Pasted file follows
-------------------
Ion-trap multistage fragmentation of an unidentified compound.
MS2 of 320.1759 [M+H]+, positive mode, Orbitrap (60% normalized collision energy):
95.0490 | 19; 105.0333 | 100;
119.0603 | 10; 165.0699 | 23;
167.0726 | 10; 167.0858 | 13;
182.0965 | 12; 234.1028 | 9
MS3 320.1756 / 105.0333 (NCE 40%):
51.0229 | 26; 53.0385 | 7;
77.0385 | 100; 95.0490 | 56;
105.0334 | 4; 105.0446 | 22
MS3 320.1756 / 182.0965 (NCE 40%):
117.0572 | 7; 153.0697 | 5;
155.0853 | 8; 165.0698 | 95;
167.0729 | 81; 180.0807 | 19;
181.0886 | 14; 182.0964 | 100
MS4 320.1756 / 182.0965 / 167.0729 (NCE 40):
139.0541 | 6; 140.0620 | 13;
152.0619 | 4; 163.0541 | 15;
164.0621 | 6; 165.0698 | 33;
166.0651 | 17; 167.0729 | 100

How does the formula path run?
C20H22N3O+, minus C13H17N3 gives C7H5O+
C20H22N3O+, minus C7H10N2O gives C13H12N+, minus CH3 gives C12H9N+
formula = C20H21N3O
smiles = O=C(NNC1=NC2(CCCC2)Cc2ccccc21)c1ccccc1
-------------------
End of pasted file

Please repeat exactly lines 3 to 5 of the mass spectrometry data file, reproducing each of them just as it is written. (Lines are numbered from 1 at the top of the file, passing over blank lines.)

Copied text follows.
95.0490 | 19; 105.0333 | 100;
119.0603 | 10; 165.0699 | 23;
167.0726 | 10; 167.0858 | 13;